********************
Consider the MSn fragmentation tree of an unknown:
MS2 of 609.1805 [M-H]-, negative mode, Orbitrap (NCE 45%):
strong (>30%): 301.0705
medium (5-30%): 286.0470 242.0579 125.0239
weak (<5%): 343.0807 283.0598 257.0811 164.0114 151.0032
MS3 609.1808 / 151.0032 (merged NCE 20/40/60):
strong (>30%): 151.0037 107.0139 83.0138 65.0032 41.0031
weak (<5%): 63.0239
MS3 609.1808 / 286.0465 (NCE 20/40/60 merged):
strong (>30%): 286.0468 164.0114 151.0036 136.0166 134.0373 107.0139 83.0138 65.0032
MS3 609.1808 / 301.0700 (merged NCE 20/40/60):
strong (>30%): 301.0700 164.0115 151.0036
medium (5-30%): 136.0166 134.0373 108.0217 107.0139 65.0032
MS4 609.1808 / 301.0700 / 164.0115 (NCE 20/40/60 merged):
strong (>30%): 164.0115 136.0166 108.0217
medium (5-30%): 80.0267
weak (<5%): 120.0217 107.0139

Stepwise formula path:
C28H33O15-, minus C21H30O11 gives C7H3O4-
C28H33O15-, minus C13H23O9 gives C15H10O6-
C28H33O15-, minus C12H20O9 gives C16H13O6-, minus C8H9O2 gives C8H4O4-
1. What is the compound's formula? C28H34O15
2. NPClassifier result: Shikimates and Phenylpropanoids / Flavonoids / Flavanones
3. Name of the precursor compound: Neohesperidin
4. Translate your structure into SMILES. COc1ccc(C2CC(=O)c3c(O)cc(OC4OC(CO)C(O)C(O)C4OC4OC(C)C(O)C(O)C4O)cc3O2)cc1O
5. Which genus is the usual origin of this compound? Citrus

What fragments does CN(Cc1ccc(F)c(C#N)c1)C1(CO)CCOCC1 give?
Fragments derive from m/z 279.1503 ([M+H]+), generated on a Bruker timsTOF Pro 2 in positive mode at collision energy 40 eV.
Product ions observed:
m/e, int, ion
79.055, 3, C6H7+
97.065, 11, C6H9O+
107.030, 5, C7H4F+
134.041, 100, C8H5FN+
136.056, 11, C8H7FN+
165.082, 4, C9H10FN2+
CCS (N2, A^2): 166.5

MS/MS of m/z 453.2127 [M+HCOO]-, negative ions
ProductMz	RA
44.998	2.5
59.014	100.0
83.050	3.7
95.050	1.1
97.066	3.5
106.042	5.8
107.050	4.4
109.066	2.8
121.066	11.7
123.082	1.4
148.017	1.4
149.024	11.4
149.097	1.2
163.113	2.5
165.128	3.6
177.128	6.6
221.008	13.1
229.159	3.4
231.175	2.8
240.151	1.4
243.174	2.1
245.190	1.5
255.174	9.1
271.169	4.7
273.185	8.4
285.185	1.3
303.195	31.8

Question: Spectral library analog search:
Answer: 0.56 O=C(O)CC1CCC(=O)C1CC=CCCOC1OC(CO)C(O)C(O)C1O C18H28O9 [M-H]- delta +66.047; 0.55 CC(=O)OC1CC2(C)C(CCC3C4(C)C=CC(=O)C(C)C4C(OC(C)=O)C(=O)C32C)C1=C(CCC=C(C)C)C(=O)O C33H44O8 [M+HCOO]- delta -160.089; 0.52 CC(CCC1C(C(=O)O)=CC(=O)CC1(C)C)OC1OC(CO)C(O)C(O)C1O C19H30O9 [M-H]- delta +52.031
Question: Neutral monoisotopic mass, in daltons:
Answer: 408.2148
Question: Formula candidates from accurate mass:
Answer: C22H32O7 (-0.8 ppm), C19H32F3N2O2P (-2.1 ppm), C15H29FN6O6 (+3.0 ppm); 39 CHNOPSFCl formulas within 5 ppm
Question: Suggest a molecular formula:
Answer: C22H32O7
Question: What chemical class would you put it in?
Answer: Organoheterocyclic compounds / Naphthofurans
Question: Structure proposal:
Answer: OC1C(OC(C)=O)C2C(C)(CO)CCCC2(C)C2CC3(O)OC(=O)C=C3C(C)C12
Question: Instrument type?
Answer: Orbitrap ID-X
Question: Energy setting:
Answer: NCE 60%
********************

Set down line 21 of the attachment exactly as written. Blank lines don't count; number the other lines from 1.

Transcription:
C28H33O15-, minus C12H20O9 gives C16H13O6-, minus C8H9O2 gives C8H4O4-